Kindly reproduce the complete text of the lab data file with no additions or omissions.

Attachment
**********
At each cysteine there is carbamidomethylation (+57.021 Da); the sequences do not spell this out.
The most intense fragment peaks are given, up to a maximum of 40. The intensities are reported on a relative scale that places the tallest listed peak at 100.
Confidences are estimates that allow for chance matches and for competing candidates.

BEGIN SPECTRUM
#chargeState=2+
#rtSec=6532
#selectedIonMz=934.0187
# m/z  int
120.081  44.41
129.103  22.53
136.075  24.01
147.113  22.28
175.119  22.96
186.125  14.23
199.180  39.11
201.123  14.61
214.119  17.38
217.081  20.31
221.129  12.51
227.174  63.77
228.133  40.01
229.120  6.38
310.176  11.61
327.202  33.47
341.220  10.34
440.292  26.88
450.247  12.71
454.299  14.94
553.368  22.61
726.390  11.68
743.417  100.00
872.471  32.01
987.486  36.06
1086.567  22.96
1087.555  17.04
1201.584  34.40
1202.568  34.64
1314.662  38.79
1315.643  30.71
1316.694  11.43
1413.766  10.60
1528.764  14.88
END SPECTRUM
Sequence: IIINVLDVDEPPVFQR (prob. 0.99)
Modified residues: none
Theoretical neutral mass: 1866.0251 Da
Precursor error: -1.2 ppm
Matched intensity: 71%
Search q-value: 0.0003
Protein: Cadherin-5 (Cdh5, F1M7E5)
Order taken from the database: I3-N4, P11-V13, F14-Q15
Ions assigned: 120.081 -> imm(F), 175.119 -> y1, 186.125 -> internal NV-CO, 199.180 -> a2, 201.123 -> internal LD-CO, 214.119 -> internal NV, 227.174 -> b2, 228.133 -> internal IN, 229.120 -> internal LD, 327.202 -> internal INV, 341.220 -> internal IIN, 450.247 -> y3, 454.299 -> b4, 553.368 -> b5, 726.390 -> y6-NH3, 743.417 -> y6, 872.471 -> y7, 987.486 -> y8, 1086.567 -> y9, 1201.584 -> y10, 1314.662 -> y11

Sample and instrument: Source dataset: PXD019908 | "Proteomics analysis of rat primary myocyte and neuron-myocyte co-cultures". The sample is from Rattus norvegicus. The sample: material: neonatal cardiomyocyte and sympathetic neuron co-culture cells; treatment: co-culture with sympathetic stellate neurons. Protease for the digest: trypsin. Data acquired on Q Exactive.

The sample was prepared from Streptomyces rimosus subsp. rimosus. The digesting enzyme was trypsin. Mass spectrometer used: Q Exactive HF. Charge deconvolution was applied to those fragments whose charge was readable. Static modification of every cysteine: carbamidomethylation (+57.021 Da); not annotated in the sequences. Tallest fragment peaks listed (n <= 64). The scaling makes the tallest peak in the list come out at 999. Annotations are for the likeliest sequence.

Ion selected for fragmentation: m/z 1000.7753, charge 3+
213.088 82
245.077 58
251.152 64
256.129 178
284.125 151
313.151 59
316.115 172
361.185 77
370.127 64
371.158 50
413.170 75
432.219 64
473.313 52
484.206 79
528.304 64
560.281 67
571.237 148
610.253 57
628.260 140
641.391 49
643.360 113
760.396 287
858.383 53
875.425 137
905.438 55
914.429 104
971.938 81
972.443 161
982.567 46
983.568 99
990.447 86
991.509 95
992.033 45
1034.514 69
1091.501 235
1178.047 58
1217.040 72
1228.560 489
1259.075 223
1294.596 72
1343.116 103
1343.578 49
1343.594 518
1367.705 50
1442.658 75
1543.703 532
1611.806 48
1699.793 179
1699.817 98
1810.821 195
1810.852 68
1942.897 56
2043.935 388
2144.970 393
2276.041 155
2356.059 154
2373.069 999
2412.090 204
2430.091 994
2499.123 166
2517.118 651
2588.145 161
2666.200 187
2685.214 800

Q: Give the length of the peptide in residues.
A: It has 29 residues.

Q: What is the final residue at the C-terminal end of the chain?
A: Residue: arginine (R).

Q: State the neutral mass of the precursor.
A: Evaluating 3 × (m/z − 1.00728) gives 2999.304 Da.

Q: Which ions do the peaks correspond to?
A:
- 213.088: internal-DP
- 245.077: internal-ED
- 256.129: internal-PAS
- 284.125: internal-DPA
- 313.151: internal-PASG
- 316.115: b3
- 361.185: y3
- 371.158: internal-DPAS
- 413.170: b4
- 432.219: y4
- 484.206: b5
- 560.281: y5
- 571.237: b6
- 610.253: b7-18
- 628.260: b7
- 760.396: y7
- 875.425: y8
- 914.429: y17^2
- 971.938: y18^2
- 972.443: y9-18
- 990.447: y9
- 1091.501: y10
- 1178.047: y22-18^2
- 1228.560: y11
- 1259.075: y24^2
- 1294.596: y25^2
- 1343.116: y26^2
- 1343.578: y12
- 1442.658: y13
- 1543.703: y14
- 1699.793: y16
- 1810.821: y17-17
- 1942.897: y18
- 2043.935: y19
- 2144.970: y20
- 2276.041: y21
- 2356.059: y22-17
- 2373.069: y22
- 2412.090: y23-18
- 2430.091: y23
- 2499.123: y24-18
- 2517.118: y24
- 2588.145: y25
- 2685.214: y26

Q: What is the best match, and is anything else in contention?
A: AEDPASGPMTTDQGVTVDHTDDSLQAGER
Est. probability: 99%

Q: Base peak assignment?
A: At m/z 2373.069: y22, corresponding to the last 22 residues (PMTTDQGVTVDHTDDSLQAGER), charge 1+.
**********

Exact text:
At each cysteine there is carbamidomethylation (+57.021 Da); the sequences do not spell this out.
The most intense fragment peaks are given, up to a maximum of 40. The intensities are reported on a relative scale that places the tallest listed peak at 100.
Confidences are estimates that allow for chance matches and for competing candidates.

BEGIN SPECTRUM
#chargeState=2+
#rtSec=6532
#selectedIonMz=934.0187
# m/z  int
120.081  44.41
129.103  22.53
136.075  24.01
147.113  22.28
175.119  22.96
186.125  14.23
199.180  39.11
201.123  14.61
214.119  17.38
217.081  20.31
221.129  12.51
227.174  63.77
228.133  40.01
229.120  6.38
310.176  11.61
327.202  33.47
341.220  10.34
440.292  26.88
450.247  12.71
454.299  14.94
553.368  22.61
726.390  11.68
743.417  100.00
872.471  32.01
987.486  36.06
1086.567  22.96
1087.555  17.04
1201.584  34.40
1202.568  34.64
1314.662  38.79
1315.643  30.71
1316.694  11.43
1413.766  10.60
1528.764  14.88
END SPECTRUM
Sequence: IIINVLDVDEPPVFQR (prob. 0.99)
Modified residues: none
Theoretical neutral mass: 1866.0251 Da
Precursor error: -1.2 ppm
Matched intensity: 71%
Search q-value: 0.0003
Protein: Cadherin-5 (Cdh5, F1M7E5)
Order taken from the database: I3-N4, P11-V13, F14-Q15
Ions assigned: 120.081 -> imm(F), 175.119 -> y1, 186.125 -> internal NV-CO, 199.180 -> a2, 201.123 -> internal LD-CO, 214.119 -> internal NV, 227.174 -> b2, 228.133 -> internal IN, 229.120 -> internal LD, 327.202 -> internal INV, 341.220 -> internal IIN, 450.247 -> y3, 454.299 -> b4, 553.368 -> b5, 726.390 -> y6-NH3, 743.417 -> y6, 872.471 -> y7, 987.486 -> y8, 1086.567 -> y9, 1201.584 -> y10, 1314.662 -> y11

Sample and instrument: Source dataset: PXD019908 | "Proteomics analysis of rat primary myocyte and neuron-myocyte co-cultures". The sample is from Rattus norvegicus. The sample: material: neonatal cardiomyocyte and sympathetic neuron co-culture cells; treatment: co-culture with sympathetic stellate neurons. Protease for the digest: trypsin. Data acquired on Q Exactive.

The sample was prepared from Streptomyces rimosus subsp. rimosus. The digesting enzyme was trypsin. Mass spectrometer used: Q Exactive HF. Charge deconvolution was applied to those fragments whose charge was readable. Static modification of every cysteine: carbamidomethylation (+57.021 Da); not annotated in the sequences. Tallest fragment peaks listed (n <= 64). The scaling makes the tallest peak in the list come out at 999. Annotations are for the likeliest sequence.

Ion selected for fragmentation: m/z 1000.7753, charge 3+
213.088 82
245.077 58
251.152 64
256.129 178
284.125 151
313.151 59
316.115 172
361.185 77
370.127 64
371.158 50
413.170 75
432.219 64
473.313 52
484.206 79
528.304 64
560.281 67
571.237 148
610.253 57
628.260 140
641.391 49
643.360 113
760.396 287
858.383 53
875.425 137
905.438 55
914.429 104
971.938 81
972.443 161
982.567 46
983.568 99
990.447 86
991.509 95
992.033 45
1034.514 69
1091.501 235
1178.047 58
1217.040 72
1228.560 489
1259.075 223
1294.596 72
1343.116 103
1343.578 49
1343.594 518
1367.705 50
1442.658 75
1543.703 532
1611.806 48
1699.793 179
1699.817 98
1810.821 195
1810.852 68
1942.897 56
2043.935 388
2144.970 393
2276.041 155
2356.059 154
2373.069 999
2412.090 204
2430.091 994
2499.123 166
2517.118 651
2588.145 161
2666.200 187
2685.214 800

Q: Give the length of the peptide in residues.
A: It has 29 residues.

Q: What is the final residue at the C-terminal end of the chain?
A: Residue: arginine (R).

Q: State the neutral mass of the precursor.
A: Evaluating 3 × (m/z − 1.00728) gives 2999.304 Da.

Q: Which ions do the peaks correspond to?
A:
- 213.088: internal-DP
- 245.077: internal-ED
- 256.129: internal-PAS
- 284.125: internal-DPA
- 313.151: internal-PASG
- 316.115: b3
- 361.185: y3
- 371.158: internal-DPAS
- 413.170: b4
- 432.219: y4
- 484.206: b5
- 560.281: y5
- 571.237: b6
- 610.253: b7-18
- 628.260: b7
- 760.396: y7
- 875.425: y8
- 914.429: y17^2
- 971.938: y18^2
- 972.443: y9-18
- 990.447: y9
- 1091.501: y10
- 1178.047: y22-18^2
- 1228.560: y11
- 1259.075: y24^2
- 1294.596: y25^2
- 1343.116: y26^2
- 1343.578: y12
- 1442.658: y13
- 1543.703: y14
- 1699.793: y16
- 1810.821: y17-17
- 1942.897: y18
- 2043.935: y19
- 2144.970: y20
- 2276.041: y21
- 2356.059: y22-17
- 2373.069: y22
- 2412.090: y23-18
- 2430.091: y23
- 2499.123: y24-18
- 2517.118: y24
- 2588.145: y25
- 2685.214: y26

Q: What is the best match, and is anything else in contention?
A: AEDPASGPMTTDQGVTVDHTDDSLQAGER
Est. probability: 99%

Q: Base peak assignment?
A: At m/z 2373.069: y22, corresponding to the last 22 residues (PMTTDQGVTVDHTDDSLQAGER), charge 1+.